In a 2001 report, the Law Society’s Law Reform Committee of Ireland advocated abolishing the concept of a voidable marriage altogether (since divorce had been introduced in 1996) and criticized the consummation ground, writing the following:[16]

The rationale behind this ground is not immediately apparent. It is not concerned with the capacity of either or both parties to procreate, still less with the ability of the parties to satisfy each other sexually during the marriage. [...] It remains a rather curious anomaly in the law, a relic perhaps of medieval times, when the first act of intercourse was thought to 'mark' a new bride as the 'property' of her husband. Whatever its origins, it is not entirely clear what modern purpose this ground serves and it is suggested that it should be dispensed with.

Another concern is sexual violence, especially since in most countries the criminalization of marital rape is recent, having occurred from the 1970s onwards; the maintaining in law of the concept of consummation is argued to foster cultural and societal attitudes and understandings of marriage that make it more difficult to acknowledge these violations; and to be a remainder of an oppressive tradition.[13][17] Commenting on the case of R v R, which criminalised marital rape in England and Wales, Harris-Short and Miles write:

[A] historical view again throws useful light on the matter: until 1991, husbands were permitted to have sexual intercourse with their wives regardless of whether they were then actually consenting, the original act of consummation and the resultant marital status entitling the husband to sexual relations thereafter.[18][19]

See also


  1. Hardon, S.J., John. "Consummated Marriage". Pocket Catholic Dictionary. Image Books. p. 91. ISBN 0-385-23238-1.
  2. Matrimonial Causes Act 1973 (c. 18), s. 12 Archived 2018-05-11 at the Wayback Machine
  3. "Marriage (Same Sex Couples) Act 2013". Archived from the original on 2016-03-15.
  4. "Archived copy". Archived from the original on 2015-05-27. Retrieved 2017-12-08.CS1 maint: archived copy as title (link)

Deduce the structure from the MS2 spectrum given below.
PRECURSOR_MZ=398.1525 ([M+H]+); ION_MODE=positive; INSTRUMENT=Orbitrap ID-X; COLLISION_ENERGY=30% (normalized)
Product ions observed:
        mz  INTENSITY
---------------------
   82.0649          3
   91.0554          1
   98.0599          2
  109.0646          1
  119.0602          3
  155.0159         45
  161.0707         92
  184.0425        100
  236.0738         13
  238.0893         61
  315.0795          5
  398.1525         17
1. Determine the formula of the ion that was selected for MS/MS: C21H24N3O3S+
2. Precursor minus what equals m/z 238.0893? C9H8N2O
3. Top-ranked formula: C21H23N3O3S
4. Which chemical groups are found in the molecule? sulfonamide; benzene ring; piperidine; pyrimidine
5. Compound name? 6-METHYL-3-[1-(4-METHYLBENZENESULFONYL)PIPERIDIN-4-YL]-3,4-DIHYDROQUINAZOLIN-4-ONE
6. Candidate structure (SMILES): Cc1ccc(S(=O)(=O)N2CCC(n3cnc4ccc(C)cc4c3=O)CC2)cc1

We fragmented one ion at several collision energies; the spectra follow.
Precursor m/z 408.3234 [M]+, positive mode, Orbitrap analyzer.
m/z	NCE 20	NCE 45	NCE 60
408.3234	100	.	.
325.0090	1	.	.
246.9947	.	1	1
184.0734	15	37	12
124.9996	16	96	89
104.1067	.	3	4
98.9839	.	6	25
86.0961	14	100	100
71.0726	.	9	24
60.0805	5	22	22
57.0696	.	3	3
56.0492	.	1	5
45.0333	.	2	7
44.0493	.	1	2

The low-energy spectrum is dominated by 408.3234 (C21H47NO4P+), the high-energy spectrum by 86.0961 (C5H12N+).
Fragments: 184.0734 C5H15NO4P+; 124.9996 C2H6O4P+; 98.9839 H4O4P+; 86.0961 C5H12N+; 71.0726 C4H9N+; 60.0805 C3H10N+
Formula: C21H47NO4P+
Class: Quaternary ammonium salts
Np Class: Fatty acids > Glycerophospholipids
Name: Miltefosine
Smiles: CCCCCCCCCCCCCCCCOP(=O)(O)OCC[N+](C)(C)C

5. Note: in Australia non-consummation as ground of annulment was abolished in 1975; see Dickey, A. (2007) Family Law (5th Ed) Also in 1975, Australia introduced no-fault divorce, so specific grounds of divorce such as adultery, cruelty, desertion, have all been abolished."Archived copy". Archived from the original on 2015-03-16. Retrieved 2015-04-08.CS1 maint: archived copy as title (link)
  6. Syria: Social repercussions of a marriage between a male Druze and a Muslim woman, UNHCR, archived from the original on 2012-10-19
  7. Marriage in Jordan, USA: Jordan embassy, archived from the original on 2011-10-06
  8. Marriage and weddings, Dubai, UAE FAQs, archived from the original on 2011-09-03
  9. Marriage in Indonesia, BCC Visa Law, archived from the original on 2011-11-03, retrieved 2015-04-08
  10. "Code of Canon Law - IntraText". Archived from the original on 2007-01-05.
  11. canon 1061 §1
  12. Marriage Customs of the World: From Henna to Honeymoons, by George Monger, pp 82-84
  13. Family Law: Text, Cases, and Materials, by Sonia Harris-Short, Joanna Miles, pp. 96-99
  14. Body Lore and Laws Essays on Law and the Human Body, edited by: Andrew Bainham, Shelley Day Sclater, Martin Richards, pp 171- 182
  15. Body Lore and Laws Essays on Law and the Human Body, edited by: Andrew Bainham, Shelley Day Sclater, Martin Richards, pp 175
  16. "Page Not Found" (PDF). Archived (PDF) from the original on 2016-03-04.
  17. "Case in point - Is consummation a legal oddity? - Solicitors Journal". Archived from the original on 2015-04-16.
  18. Family Law: Text, Cases, and Materials, by Sonia Harris-Short, Joanna Miles, pp. 96
  19. "R. v R [1991] UKHL 12 (23 October 1991)". Retrieved 2017-03-30.